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Rumsfeld defends war on terror

Senator calls war 'Operation Enduring Frustration'

WASHINGTON (CNN) -- Defense Secretary Donald Rumsfeld touted the successes of the war on terrorism before a Senate committee Wednesday, but one member of the panel -- a Vietnam War hero -- criticized the effort and dubbed it "Operation Enduring Frustration."

"We gave you the authority to go after those who came after us," said Sen. Max Cleland, D-Georgia, during the hearing before the Senate Armed Services Committee.

"I think it's fine to nation build or liberate Afghanistan. For me, the frustration continues because we still haven't killed or captured Osama bin Laden and his terrorist cadre."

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Rumsfeld responded by saying the United States still has no idea where bin Laden is, or whether the terrorist mastermind is even alive.

"He may be dead, he may be seriously wounded, he may be in Afghanistan, he may be somewhere else," the defense secretary said. "Wherever he is -- if he is -- you can be certain he is having one dickens of a time operating his apparatus."

Rumsfeld emphasized that bin Laden is not critical to al Qaeda's continued threat against the United States because "plenty of people" -- about six to 12 other top al Qaeda leaders -- can fill his shoes.

"They know where the bank accounts are, they know the names of the people who were trained, they know the sleeper cells that exist around the world," Rumsfeld said.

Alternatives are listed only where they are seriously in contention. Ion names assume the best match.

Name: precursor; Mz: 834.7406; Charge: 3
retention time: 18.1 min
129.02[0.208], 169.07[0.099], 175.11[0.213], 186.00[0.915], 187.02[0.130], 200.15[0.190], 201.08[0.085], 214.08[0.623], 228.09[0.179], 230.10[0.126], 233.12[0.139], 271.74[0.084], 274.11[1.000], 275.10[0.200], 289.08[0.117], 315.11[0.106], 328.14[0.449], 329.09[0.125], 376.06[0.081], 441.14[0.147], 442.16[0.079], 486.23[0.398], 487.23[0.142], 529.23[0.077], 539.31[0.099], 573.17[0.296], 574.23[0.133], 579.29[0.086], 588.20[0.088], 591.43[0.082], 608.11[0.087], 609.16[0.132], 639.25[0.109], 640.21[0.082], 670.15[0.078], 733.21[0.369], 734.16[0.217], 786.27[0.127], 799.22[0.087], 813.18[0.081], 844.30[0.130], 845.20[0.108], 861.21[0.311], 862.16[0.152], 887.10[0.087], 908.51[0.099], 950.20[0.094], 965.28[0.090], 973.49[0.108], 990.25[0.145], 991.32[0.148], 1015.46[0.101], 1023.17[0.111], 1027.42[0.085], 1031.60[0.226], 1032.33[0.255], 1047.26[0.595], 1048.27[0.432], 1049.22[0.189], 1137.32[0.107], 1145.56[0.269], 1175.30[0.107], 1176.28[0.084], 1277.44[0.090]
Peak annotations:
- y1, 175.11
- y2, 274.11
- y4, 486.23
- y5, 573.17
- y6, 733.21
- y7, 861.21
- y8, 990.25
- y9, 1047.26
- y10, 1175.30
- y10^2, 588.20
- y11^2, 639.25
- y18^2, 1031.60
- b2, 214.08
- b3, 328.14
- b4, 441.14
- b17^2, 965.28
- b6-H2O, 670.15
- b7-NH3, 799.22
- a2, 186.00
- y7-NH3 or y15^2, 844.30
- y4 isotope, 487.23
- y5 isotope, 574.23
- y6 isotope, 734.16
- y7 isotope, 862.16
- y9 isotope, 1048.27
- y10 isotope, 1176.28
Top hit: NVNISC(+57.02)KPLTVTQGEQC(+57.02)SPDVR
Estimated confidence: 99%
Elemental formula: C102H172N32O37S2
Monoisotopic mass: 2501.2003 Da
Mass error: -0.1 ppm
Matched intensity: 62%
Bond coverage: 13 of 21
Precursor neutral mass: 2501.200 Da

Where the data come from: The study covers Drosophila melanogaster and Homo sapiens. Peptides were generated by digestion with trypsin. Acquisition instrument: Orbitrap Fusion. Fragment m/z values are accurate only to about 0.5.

"So the task is not a manhunt for Osama bin Laden, as your question suggests. The task is to find the terrorists wherever they are ... and deal with them and deal with the countries that are providing safe haven to them. And that, we are trying to do."

Cleland then responded, "If we don't know where [bin Laden] is, how can we go after him?"

Cleland -- who lost both legs and an arm to Vietnam combat injuries and later became the Veterans Administration chief during the Carter Administration -- suggested bin Laden was hiding in western Pakistan "where even the Pakistani troops are basically not welcome."

"Aren't we vulnerable then to another attack or his continued organization of an attack against us?" said Cleland. "It troubles me, and I am frustrated that his end is not in sight, nor is the end of his terrorist cadre in sight."

At another point, he said, "For me, Operation Enduring Freedom has become Operation Enduring Frustration."

Rumsfeld said reports of bin Laden hiding in western Pakistan were "pure press speculation" and that if the U.S. government believed he was there, they would take the appropriate steps to get him.

"Do we know where he is, do we have coordinates? No. Are we trying hard? Is intelligence working on it? You bet it is," he said.

"You can be frustrated if you want, I am not. I think we've got a serious effort going on and serious work is being done," Rumsfeld said.

"And the pressure that is being put on those terrorist networks is important, and it's causing them difficulty in all the things they have to do, like raising money and recruiting and retaining people.

"Does that mean there won't be another terrorist attack? No. There may very well be. A terrorist can attack at anytime, anyplace, using any technique."

Gen. Tommy Franks, commander in chief of the U.S. Central Command, also testified at the hearing.

"Al Qaeda's senior leadership is in disarray. Many of their planners, travel facilitators, and [low-level decision makers] are now dead or have been captured," Franks said.

"Their training facilities in Afghanistan have been destroyed, command and control capabilities have been disrupted and their remaining leaders are -- as the secretary said -- on the run.

"However," Franks added, "al Qaeda has not lost its will to conceive, plan and execute terrorist operations worldwide."



 
 
 
 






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